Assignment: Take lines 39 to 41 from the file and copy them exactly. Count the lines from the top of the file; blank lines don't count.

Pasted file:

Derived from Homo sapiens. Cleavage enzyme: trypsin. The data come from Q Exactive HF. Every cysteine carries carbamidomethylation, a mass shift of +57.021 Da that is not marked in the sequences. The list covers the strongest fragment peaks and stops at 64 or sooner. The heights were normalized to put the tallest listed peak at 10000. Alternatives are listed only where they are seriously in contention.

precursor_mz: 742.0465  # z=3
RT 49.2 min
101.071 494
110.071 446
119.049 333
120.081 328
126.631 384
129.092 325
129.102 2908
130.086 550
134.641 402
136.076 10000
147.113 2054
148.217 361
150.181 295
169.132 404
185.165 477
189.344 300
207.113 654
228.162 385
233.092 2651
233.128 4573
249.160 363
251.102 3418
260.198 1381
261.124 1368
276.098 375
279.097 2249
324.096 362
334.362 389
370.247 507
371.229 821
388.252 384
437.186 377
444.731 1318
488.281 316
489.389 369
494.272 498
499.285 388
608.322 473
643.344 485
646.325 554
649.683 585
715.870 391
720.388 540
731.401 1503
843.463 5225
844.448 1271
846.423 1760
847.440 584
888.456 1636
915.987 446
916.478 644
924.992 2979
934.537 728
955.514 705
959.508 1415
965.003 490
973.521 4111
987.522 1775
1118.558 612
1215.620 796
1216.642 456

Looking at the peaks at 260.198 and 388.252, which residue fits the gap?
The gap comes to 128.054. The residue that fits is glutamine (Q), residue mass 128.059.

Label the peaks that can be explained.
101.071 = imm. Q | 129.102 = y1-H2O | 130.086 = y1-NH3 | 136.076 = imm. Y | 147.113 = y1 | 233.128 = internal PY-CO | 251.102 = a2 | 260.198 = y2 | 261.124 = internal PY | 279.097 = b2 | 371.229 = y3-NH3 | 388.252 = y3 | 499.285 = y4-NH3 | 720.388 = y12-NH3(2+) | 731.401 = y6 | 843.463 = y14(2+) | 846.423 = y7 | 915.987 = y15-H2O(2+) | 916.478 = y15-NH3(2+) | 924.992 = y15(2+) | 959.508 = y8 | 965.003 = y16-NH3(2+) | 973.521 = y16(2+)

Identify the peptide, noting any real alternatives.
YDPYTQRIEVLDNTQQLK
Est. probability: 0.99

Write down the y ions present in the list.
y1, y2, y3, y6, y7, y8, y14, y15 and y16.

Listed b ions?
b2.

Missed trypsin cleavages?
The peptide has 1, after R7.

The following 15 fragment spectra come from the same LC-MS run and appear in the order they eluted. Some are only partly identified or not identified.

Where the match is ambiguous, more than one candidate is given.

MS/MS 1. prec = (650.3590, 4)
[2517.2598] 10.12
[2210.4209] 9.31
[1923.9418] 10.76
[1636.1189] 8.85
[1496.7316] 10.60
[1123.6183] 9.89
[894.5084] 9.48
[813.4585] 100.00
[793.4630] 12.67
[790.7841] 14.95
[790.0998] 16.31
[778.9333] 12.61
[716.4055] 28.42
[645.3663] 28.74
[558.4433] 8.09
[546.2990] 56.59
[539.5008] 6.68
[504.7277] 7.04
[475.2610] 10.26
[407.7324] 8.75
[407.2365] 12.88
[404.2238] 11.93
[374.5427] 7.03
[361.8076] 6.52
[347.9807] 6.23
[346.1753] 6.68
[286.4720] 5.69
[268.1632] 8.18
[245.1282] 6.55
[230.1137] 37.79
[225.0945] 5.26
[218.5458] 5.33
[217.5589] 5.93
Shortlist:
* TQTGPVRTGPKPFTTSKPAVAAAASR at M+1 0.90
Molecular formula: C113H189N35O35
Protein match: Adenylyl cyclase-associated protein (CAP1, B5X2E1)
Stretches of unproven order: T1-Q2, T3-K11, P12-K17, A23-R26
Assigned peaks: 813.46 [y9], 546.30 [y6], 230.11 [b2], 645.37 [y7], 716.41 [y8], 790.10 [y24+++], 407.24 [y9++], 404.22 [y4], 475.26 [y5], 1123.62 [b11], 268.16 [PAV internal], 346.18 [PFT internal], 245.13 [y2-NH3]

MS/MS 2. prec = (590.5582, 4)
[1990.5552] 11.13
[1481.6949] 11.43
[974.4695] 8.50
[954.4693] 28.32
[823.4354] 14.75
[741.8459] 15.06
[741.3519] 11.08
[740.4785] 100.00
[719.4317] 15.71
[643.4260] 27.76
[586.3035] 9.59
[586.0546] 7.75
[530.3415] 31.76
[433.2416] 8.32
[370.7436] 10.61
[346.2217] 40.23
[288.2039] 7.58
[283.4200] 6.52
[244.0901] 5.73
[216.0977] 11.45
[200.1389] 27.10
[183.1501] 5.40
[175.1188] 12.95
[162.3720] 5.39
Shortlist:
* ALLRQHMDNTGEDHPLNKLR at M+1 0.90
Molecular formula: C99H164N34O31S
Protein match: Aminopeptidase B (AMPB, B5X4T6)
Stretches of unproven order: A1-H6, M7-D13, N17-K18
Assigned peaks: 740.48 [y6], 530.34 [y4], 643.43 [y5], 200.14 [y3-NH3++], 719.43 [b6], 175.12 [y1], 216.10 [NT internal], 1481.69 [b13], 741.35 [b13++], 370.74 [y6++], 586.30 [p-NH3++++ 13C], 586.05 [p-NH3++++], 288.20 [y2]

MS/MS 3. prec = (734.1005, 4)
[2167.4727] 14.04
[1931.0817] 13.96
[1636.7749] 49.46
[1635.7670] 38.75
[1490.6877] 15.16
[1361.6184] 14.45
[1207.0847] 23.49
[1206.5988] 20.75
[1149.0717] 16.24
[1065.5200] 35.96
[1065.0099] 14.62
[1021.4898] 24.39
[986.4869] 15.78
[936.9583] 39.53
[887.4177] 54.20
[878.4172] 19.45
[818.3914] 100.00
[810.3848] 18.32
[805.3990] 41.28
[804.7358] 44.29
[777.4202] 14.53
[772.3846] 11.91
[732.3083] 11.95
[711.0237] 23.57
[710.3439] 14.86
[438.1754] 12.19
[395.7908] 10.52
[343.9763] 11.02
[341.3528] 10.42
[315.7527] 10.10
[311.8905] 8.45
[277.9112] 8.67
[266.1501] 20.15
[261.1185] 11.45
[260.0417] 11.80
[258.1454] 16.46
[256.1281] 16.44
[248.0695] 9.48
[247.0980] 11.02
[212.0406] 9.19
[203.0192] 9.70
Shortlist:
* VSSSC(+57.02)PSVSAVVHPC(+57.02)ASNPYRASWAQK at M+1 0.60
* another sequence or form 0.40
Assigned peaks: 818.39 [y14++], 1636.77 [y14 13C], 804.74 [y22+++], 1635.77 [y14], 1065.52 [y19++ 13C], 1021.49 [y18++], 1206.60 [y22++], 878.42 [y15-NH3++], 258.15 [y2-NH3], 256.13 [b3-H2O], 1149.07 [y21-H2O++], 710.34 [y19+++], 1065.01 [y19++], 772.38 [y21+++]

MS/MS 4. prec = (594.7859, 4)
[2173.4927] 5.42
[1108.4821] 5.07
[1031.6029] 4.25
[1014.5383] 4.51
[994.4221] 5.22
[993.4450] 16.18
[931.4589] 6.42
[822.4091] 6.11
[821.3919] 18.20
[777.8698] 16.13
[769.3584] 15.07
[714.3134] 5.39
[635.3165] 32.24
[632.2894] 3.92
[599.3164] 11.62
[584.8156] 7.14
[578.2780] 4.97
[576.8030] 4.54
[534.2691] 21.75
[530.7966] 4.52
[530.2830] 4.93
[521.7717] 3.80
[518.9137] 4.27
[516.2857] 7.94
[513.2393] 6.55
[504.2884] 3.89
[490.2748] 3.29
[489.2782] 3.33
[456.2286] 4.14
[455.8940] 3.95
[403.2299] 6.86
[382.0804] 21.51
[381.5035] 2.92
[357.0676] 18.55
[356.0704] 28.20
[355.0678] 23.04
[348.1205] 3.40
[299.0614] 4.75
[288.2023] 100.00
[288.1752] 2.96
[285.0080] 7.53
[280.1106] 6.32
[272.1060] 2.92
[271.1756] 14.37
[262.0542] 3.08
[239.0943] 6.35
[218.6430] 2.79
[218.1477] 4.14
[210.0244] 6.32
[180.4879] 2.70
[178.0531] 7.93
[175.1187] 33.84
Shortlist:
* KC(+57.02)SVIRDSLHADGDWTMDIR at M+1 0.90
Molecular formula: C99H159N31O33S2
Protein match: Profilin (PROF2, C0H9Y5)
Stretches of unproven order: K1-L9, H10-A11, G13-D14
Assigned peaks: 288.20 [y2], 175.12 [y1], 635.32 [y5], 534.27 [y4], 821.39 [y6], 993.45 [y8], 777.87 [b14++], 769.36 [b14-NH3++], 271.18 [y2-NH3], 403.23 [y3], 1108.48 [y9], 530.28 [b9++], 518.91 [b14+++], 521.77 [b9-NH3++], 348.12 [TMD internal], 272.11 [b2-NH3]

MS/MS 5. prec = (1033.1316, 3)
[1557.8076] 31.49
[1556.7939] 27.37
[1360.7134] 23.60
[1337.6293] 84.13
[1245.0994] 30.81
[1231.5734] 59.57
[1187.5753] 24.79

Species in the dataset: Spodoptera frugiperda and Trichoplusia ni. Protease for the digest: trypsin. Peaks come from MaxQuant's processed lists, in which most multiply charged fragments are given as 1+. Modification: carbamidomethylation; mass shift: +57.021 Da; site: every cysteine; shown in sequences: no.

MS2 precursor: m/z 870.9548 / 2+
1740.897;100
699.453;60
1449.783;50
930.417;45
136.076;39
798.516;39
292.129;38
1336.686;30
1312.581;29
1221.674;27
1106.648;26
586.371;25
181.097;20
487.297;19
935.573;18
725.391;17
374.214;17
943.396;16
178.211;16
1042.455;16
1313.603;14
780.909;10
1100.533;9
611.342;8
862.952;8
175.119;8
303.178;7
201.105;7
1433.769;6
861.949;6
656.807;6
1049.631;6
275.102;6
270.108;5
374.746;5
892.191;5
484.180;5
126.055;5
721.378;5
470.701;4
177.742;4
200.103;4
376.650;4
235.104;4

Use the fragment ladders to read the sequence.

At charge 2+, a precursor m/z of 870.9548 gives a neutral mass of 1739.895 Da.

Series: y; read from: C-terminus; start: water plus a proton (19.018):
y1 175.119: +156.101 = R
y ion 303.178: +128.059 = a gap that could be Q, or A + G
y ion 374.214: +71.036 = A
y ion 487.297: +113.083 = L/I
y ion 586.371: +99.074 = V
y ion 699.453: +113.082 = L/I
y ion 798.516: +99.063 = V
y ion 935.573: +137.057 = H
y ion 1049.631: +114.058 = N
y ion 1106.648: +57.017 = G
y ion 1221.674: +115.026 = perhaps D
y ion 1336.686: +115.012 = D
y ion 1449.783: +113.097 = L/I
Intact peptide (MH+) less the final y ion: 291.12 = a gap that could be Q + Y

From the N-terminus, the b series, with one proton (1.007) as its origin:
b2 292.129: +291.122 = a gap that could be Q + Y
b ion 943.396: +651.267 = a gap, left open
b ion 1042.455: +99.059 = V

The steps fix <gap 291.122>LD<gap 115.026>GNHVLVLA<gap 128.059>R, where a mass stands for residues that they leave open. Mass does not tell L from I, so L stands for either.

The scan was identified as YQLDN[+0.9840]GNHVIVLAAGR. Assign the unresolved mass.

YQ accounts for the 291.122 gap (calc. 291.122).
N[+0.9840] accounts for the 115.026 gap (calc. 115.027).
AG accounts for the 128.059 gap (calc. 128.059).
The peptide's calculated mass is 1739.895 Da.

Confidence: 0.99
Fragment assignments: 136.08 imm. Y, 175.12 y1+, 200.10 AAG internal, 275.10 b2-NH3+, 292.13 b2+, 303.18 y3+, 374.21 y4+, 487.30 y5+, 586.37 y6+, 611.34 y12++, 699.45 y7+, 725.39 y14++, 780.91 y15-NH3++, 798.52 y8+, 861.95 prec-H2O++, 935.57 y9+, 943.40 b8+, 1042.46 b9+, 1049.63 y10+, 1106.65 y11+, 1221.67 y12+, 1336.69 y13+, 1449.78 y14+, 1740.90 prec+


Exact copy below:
494.272 498
499.285 388
608.322 473